Joan Jonas: Myths, Mirrors & Monitors


In conjunction with Joan Jonas’s visit to Northwestern University, Block Cinema presents a screening of work by the pioneering artist. Jonas, who represented the United States at this year’s Venice Biennale, is a central figure in the history of video and performance art. Her works from the late 1960s and early 1970s continue to be crucial to the development of contemporary art across media including performance, video, conceptual art, and theater. Jonas’s practice explores ways of seeing, the rhythms of ritual, and the authority of objects and gestures. The screening features two of Jonas’s early performance-driven pieces from 1972 (Organic Honey’s Visual Telepathy and Duet), and two rarely screened works from the 1980s (Double Lunar Dogs and Volcano Saga, which stars a young and riveting Tilda Swinton).

Organic Honey’s Visual Telepathy (1972, 17:24 min)

Organic Honey's Visual Telepathy is based on Jonas' 1972 performance of the same name, the first in which she used video. In an enigmatic ritual of identity, Jonas performs as herself and as her masked double, Organic Honey. Dressed in a feathered headdress and costumes, Organic Honey is the embodiment of artifice, masquerade and narcissism — a female alter-ego whose guise is a frozen doll's face. This elliptical, nonlinear narrative performance explores themes that are emblematic of Jonas' early video work: The study of female gestures and archetypes, both personal and cultural; the use of disguise and masquerade, ritual objects and ritualized self-examination; and an inquiry into subjectivity and objectivity. The work's formal elements — the layering of mirrors and mirrored images, manipulations of reflective space and spatial ambiguity, and the use of drawing to add a further layering of meaning — are also Jonas' signatures. -EAI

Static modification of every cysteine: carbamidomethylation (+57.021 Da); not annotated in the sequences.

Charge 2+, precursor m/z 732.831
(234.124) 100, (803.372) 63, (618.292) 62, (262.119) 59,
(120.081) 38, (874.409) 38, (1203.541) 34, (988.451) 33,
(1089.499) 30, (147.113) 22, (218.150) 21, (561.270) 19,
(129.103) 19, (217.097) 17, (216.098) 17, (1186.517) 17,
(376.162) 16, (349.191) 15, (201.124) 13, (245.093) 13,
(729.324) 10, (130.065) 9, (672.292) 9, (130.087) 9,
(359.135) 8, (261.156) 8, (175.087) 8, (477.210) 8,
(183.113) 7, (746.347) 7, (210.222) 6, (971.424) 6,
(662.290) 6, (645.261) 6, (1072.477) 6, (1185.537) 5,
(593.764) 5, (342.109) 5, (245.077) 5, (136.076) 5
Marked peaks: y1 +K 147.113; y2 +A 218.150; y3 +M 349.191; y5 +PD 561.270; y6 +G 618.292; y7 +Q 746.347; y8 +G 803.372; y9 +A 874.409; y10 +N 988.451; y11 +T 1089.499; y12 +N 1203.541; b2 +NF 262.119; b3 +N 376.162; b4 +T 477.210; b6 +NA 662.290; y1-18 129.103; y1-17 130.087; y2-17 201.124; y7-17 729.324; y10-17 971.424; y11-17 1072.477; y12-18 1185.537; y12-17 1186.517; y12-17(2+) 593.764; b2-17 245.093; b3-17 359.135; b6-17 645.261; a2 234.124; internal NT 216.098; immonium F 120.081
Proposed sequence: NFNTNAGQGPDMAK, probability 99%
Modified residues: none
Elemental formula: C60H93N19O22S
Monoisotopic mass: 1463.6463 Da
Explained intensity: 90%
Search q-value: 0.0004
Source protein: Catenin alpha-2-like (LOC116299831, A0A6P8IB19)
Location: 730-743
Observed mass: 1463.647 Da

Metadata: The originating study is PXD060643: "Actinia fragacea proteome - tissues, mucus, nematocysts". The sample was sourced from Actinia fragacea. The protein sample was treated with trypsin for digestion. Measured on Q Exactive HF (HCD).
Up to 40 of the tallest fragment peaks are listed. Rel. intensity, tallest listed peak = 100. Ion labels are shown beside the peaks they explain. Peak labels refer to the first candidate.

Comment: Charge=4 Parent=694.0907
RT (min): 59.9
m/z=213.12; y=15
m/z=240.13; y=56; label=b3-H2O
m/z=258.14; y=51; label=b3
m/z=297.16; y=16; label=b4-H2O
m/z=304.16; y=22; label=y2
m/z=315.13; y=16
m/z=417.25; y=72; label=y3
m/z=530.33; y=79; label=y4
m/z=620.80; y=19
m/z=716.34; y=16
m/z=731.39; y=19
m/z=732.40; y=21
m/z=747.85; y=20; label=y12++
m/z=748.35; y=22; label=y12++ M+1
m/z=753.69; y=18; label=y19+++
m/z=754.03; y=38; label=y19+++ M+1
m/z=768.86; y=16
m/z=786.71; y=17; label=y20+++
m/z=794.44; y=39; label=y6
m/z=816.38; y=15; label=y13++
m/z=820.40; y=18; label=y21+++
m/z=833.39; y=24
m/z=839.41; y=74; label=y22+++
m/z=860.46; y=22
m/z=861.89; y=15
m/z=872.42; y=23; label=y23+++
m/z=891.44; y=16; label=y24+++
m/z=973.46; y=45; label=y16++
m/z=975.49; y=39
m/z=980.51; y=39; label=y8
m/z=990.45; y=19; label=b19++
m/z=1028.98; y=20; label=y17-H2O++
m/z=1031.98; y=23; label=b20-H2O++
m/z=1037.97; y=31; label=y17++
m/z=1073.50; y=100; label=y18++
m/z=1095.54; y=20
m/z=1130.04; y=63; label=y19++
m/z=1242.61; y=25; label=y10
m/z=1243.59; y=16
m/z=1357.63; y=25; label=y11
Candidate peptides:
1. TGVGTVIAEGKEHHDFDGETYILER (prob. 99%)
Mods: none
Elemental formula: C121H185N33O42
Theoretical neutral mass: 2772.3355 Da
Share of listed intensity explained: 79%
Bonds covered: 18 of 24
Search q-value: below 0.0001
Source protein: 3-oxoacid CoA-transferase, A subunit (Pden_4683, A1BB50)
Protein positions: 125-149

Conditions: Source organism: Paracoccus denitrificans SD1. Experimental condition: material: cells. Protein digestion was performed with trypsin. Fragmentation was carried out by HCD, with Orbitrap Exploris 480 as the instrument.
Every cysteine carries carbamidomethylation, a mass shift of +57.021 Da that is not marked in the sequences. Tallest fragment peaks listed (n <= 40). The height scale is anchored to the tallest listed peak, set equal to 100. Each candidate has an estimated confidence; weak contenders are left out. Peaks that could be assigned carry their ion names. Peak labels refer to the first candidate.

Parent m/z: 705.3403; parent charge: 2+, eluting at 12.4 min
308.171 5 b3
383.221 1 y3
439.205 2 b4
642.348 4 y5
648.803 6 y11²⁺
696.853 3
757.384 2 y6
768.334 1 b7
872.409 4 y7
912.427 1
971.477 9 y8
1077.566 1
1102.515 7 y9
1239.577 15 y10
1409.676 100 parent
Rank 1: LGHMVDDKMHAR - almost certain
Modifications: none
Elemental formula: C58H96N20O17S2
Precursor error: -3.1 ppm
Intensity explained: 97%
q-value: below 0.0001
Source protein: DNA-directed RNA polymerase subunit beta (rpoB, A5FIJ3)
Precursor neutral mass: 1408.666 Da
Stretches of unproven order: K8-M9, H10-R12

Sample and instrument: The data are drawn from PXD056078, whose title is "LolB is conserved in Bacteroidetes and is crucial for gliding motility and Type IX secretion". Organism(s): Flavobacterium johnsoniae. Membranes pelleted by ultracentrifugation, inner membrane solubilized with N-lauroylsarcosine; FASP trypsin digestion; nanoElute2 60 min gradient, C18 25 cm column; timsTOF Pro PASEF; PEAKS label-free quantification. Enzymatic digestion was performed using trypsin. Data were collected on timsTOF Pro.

Double Lunar Dogs (1984, 24:04 min)

Based on Robert Heinlein’s 1941 story “Universe,” Double Lunar Dogs presents a vision of post-apocalyptic survival aboard a “spacecraft,” travelling aimlessly through the universe, whose passengers have forgotten the purpose of their mission. As a metaphor for the nature and purpose of memory, the two main characters (portrayed by Jonas and Spalding Gray) play games with images of their past; but their efforts to restore their collective memories are futile, and they are reprimanded by the “Authority” for their attempts to recapture their past on a now-destroyed planet Earth. -VDB

Duet (1972, 4:23 min)

Newly re-mastered through EAI's Videotape Preservation Program, this tape is a classic early video performance. In this seminal exploration of the phenomenology of video as a mirror and as "reality," Jonas, face-to-face with her own recorded image, performs a duet with herself. -EAI

Volcano Saga (1989, 28 min)

Based on the thirteenth-century Icelandic Laxdeala Saga, this narrative reverie is a televisual retelling of a medieval myth about a young woman (played by Tilda Swinton) whose dreams foretell the future. Shot in the dramatic natural landscapes of Iceland and in New York, this performance-based work uses ancient dream analysis as a starting point for a densely textured tale, in which the young woman's interpreter (played by Ron Vawter) hears her dreams and sees their meaning. Jonas employs multilayered digital effects to create a ritualistic dreamscape of the young woman's imagination and desires. The ghostly overlays, otherworldly images and mythical text imbue Volcano Saga with a haunting beauty. -EAI